Over the Christmas break I had a great opportunity to talk with my dad-in-law about being a father. With our own baby expected in July or August, I’ve gone through a lot of feeling and thinking in just a couple of months, and I wanted to tell another man.

I’d already told another man, actually, one of the group I’m ridiculously choosing to call ‘Young Dads’ at work, regardless of the fact that they are all (including myself) more than five years older than my own father when I was born.

But my wife’s dad is a man I admire, a man I love very much and admire a great deal, and a man who I still haven’t succeeded in being totally relaxed around. And in thinking about talking to him, I realised that he’s the very father figure I most want to emulate.

In the end, I didn’t get much of a chance to really talk to him about how I felt. I did tell him, and he did listen, and it was obvious that it meant a lot to him, but the situation wasn’t quite right and I couldn’t open up entirely as I wanted to. But why did I want to?

It’s vital to me that I break my discomfort with my father-in-law. This comes from a few places. My yearning to follow my creativity, my heart, and to be A Writer Beyond All Else, and my struggle to grasp how to dedicate myself without losing myself at the same time.

He’ll often say he was a ‘crap dad’, that he wasn’t there, but my wife doesn’t have negative memories like this. She remembers him being at gigs, on tours, and away a lot, but crucially she says that when he was there, he was all there. Nothing left behind.

This is the principal I most love and admire in him. My father-in-law has achieved great things, followed his heart and his talent, but he is utterly dedicated to his family. When you sit with him, he is there with you. When he was with his kids, they had the whole of him.

I am guilty, often, of being separated. I’ll drift off into thinking about writing, or an idea I’ve just had or a thought process I’m going through. And, regularly, I’ll then need to talk about it with my wife or anyone around me, without much awareness of their interest.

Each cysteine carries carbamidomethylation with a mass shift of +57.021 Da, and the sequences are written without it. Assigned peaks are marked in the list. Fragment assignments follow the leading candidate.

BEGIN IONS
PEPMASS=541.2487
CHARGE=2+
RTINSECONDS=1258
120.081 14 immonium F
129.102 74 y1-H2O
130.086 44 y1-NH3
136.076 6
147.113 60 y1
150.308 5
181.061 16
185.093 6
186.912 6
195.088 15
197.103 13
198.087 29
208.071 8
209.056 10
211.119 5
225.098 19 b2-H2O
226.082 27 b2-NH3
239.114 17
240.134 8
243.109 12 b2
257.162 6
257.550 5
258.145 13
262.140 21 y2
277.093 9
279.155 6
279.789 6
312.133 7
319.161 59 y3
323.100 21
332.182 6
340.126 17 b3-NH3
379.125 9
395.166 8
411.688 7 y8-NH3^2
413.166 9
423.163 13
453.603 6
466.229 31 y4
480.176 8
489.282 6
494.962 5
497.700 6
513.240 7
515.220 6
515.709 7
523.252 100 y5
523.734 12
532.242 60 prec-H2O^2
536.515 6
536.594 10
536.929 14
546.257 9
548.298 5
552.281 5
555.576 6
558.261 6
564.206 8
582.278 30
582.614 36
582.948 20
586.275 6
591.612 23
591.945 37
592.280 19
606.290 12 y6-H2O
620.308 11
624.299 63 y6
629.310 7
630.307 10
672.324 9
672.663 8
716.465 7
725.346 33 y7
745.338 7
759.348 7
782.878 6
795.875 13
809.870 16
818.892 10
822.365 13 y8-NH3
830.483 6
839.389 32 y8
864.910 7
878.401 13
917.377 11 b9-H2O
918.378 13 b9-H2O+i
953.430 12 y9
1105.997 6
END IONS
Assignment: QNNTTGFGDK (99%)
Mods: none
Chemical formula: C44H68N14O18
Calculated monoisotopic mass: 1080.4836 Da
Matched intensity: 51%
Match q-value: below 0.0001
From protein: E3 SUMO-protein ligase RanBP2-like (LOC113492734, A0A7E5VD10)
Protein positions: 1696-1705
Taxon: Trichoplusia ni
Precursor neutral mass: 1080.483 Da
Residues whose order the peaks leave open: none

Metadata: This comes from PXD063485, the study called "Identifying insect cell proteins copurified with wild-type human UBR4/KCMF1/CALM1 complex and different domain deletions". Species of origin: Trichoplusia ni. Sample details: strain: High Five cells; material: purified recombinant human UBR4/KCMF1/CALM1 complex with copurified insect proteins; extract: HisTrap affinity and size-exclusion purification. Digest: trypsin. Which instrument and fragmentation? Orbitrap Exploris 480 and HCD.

At the same time, should my wife not respond immediately or stay quiet or find what I’ve abstractly sketched out a little difficult to understand, I get upset, frustrated, distressed. No one is listening to me! No one is understanding me!

I simply can’t image my father-in-law doing this, just as I have never experienced my wife doing this. It’s terrifically self-involved and I hate myself for doing it. Because I am doing it, I’m making the choice, as much as I might want to complain that I’m just talking.

What my father-in-law does is listen. Perhaps that’s what makes me uncomfortable, sometimes. He is intent, he sees you and he’s interested, and you have the whole of his attention. He would do anything for the people he loves, and he has.

I wonder if I would have been able to stay so open, so honest and available in his situation. Should I become a success, should my passion become my career, I worry that I’ll find myself exploring it as an individual, and that this will impact on my family relationships.

Could I do what he does, live in two different worlds, go away for long periods of expressing my own indivduality, my inner talent and passion, before returning to my family and still be as utterly open and available in both environments?

Sometimes I can barely do this between the office job I loathe (not because of what it is, but because of what it isn’t) and the home I adore. Sometimes I come back listless and dithering because I’m lost in my head. Sometimes I rage at work because I can’t stand not spending my time pursuing my passion. Sometimes I just drift through both.

When I am a father myself I want to be there, active and aware, available and engaged for my sons and daughters. I want them to know they can interrupt me, know that my first thought is of them, and know that nothing they ask of me is too much.

My father-in-law does this, in my eyes and in the eyes of my wife. Is there anything more fundamental to being a parent? Can I aspire to anything more wonderful as a father?

The only thing that still troubles me is why I’m not open and honest with my father-in-law. I sometimes treat him like an old man. I don’t know how to relate to him. I only know how to look up to him. How can I become a man like him if I can’t talk to him?

About Ben Catley-Richardson

Writer, reader, husband. Father!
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